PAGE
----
I am also currently recording my mom’s history of what she ate and how she grew up as a kid.

    I can see how that kind of state of mind as a child affected her so much that it allows her (and you) to basically not throw anything away and to not waste food, even if it’s bad.

    (Although please please try not to eat anything if there is mold on it. Especially if you can afford to toss it. The mold spores on mold on any food item already affects the other areas, so the other nice looking areas are really not that safe to eat.)

    Reply
  3. M
    Mochi & Macarons

    Oh dear. It can be hard to convince people to do otherwise, when they’re used to a certain way of life already.

    But these people chose it without really being able to afford it in the long-term.

    Reply
  4. M
    Mochi & Macarons

    Well they didn’t write the post per se 🙂

    It was one of those ‘normal, ordinary millionaire’ stories I love to read on Dr. Stanley’s blog, as he profiles normal Americans… but this one threw me for such a loop.

    I would agree with that irony however. I guess it’s the inconsistency in their actions. They are so frugal and cheap in their daily lives, but then the house is one big splurge beyond what a fairly luxurious home would be ($500K – $800K gets you a nice home, I’m sure, although perhaps not in NYC or L.A.).

    Reply
  5. S
    SWR

    I know some people who grocery shop the way that this family does, but mostly because they take issue with the way that grocery stores waste so much food with their sell-by dates and rotation requirements for produce. Something tells me that these people don’t do it out of the same value system as my friends.

    Reply
    1. M
      Mochi & Macarons

      I appreciate freegans and people who stand for what they believe in, even if I don’t want to eat the way they do.
      Doing it out of necessity or for moral reasons is admirable. To do it and spend it on a huge house to show off is not.

      Reply
  6. M
    Mochi & Macarons

    No pretending! 🙂 You ARE in poverty. You’d be eating poorly to afford that house.

    BF pointed out last night that the taxes must kill them too.

    2% (estimate) of $1.8M = $36K a YEAR in property taxes.

    Not to mention utilities, maintenance… it’s just a money suck.

    Reply
  7. M
    Mochi & Macarons

    That’s a good idea. Maybe use the excess money to buy a commercial/residential property and rent it.

    Reply
  8. M
    Mochi & Macarons

    All I could think was: WHAT? You can’t eat a house!!!!!!

    Reply
  9. M
    Mochi & Macarons

    I do rather like spicy tomato ketchup.

    All kidding aside, I’ve thought about this some more, and they obviously DO want to show off, but it makes no sense to me that they would do that, when behind closed doors, they’re eating 50% off food.

    Other commenters have mentioned ‘priorities’ which I understand, but I guess I don’t get it.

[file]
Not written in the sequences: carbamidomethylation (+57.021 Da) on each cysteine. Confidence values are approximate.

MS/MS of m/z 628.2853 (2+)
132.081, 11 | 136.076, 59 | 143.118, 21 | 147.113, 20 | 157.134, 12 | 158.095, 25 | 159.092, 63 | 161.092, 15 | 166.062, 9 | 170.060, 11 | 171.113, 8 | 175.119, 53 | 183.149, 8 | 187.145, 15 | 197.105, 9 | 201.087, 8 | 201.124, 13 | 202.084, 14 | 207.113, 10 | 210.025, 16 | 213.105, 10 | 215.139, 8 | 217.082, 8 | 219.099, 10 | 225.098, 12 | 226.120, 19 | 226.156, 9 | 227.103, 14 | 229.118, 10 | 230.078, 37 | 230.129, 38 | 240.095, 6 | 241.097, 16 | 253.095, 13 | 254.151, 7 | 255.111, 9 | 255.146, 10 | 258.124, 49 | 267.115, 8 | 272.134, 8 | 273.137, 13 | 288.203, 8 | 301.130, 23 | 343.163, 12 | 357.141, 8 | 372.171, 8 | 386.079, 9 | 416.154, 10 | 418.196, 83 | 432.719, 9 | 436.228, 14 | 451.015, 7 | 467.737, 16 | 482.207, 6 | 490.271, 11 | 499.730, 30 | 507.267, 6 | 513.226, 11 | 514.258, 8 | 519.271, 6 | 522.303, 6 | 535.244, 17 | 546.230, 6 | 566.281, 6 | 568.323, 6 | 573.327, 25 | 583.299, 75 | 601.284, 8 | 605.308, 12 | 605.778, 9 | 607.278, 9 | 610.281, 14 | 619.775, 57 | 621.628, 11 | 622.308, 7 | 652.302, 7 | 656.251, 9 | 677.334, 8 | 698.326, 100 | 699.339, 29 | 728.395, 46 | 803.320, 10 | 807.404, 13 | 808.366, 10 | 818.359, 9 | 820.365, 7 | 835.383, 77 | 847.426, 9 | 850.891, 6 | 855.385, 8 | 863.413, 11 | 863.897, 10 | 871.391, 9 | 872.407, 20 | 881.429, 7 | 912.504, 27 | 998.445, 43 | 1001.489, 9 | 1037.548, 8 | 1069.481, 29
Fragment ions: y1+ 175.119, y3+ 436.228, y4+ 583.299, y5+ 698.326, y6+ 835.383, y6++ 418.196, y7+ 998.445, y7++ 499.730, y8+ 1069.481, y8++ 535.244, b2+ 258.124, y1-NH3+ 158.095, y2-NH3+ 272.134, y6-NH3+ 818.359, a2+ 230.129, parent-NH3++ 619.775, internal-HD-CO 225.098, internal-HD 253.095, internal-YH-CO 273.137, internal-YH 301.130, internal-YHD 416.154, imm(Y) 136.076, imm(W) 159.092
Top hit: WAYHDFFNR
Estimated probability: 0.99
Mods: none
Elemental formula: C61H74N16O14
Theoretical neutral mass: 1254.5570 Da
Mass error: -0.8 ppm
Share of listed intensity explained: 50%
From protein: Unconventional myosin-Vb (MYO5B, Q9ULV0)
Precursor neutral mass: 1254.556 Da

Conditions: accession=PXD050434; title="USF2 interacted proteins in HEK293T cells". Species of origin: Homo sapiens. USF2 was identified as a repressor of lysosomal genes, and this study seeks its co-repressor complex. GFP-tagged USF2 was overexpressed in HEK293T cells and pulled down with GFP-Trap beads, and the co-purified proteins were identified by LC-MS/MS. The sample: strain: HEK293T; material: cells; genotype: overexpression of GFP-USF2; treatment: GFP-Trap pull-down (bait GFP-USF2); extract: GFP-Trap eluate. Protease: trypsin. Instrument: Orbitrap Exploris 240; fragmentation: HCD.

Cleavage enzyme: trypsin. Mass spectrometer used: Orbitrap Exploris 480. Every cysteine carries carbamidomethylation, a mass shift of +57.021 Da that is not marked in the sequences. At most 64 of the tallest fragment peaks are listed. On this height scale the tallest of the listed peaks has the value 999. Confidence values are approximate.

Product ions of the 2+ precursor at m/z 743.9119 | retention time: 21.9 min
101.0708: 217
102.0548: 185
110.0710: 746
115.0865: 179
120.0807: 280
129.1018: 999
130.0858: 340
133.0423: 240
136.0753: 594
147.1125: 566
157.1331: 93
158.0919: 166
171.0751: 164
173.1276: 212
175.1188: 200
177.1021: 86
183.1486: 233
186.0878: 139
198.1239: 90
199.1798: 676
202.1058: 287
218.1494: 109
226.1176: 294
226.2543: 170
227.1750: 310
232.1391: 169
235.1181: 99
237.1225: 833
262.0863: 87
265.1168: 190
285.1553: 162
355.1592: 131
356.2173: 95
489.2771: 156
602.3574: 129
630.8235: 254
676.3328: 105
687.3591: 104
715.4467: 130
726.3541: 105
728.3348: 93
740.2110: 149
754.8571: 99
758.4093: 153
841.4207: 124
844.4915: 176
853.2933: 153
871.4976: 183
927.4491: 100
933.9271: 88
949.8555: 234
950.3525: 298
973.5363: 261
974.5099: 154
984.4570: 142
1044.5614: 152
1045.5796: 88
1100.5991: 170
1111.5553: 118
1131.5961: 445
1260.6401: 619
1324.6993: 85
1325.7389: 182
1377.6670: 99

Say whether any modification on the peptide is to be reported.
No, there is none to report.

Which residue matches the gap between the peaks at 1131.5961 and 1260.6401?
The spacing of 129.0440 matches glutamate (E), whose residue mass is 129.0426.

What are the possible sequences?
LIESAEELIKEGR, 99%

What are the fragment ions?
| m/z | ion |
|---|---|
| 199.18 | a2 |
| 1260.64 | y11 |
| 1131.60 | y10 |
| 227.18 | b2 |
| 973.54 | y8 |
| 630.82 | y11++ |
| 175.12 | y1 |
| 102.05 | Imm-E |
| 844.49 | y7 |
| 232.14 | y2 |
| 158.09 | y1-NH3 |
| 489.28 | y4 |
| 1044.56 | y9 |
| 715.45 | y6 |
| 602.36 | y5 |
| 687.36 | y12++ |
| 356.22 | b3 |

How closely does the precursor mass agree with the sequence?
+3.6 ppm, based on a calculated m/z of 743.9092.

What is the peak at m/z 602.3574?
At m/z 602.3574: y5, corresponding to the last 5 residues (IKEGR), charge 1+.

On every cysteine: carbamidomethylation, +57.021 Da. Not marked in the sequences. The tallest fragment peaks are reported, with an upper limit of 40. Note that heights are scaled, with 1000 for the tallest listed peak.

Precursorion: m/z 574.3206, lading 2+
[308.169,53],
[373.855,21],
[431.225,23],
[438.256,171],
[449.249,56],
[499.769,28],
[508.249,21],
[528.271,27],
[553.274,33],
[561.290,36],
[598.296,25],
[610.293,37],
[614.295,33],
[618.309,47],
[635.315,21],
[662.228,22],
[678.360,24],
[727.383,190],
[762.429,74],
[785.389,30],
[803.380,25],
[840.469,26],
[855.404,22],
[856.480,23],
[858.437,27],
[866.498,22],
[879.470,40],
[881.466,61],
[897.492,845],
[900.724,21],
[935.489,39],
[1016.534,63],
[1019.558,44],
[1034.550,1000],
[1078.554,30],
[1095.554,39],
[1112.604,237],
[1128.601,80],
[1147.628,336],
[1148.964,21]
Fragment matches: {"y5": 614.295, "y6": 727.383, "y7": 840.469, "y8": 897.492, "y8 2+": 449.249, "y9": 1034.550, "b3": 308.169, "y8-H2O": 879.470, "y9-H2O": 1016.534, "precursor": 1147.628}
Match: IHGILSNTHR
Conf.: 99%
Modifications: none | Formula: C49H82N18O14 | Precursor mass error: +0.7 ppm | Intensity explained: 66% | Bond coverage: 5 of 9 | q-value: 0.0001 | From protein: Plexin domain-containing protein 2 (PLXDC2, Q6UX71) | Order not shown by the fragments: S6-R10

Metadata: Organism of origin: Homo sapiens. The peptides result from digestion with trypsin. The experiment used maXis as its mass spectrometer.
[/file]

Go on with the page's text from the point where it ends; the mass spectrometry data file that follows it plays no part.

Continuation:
I just don’t understand those kinds of priorities especially when it comes to food.

    It’s one thing to grow your own vegetables, go to cheap grocery stores (like me) and save in that way, but it’s another to deliberately only eat 50% off close-to-rotten, or only eat on-sale items.

    Reply
  10. M
    Mochi & Macarons

    Hmm. Good point, but food is something for me that affects everything on your life including health. There would be no point in being rich of you were sick.

    Reply
  11. Vanessa

    Argh! I do the teabag thing all the time and whenever I make myself a weak cup of tea I think “Vanessa, teabags are like, $0.02 each, get a new one”. One of my worst habits and everyone thinks I’m crazy

    Reply
    1. M
      Mochi & Macarons

      You ARE crazy 🙂 I’m a tea freak and I can taste the difference in those oolong teas you’re supposed to use twice.

      Reply
  12. B
    Bridget

    Gross. I definitely don’t want to be eating poorly to live in a $1.8 million dollar home… but housing isn’t as much of a priority to me. But seriously: think about if they had settled for a $1.3 million dollar home and used the other $500,000 to eat the best food in the entire world for every meal and snack for the rest of their lives.

    Reply
    1. M
      Mochi & Macarons

      Agreed. Even being a bit more reasonable to NOT eat that level of low-poverty/Food Bank style food, I’d wait a few more years or not have a fancy car in addition to the home.

      Reply
  13. Cassie

    I use a tea bags anywhere from 2-4 times, but not over the course of a week! Once the tea bag is dry, that sucker is toast. If a nice house and cars was what they wanted, and they didn’t care as much about their food, then good for them for prioritizing. I wouldn’t prioritize it that way myself, but at least they recognized they’d have to make sacrifices to get what they wanted.

    Reply
    1. M
      Mochi & Macarons

      I suppose. But I still don’t get that kind of attitude seeing as you really are what you eat. Physically, you either feel better or worse with what you consume.
      It affects your health and mood.

      I also can’t understand people who prioritize having an iPhone over eating good food either.
      To me, these millionaires are just as silly as those people are.

      It is just a house. Just a car. Just a phone. Just money.

      Everyone cuts on food first because they find it the easiest to chop, no matter their income.

      Reply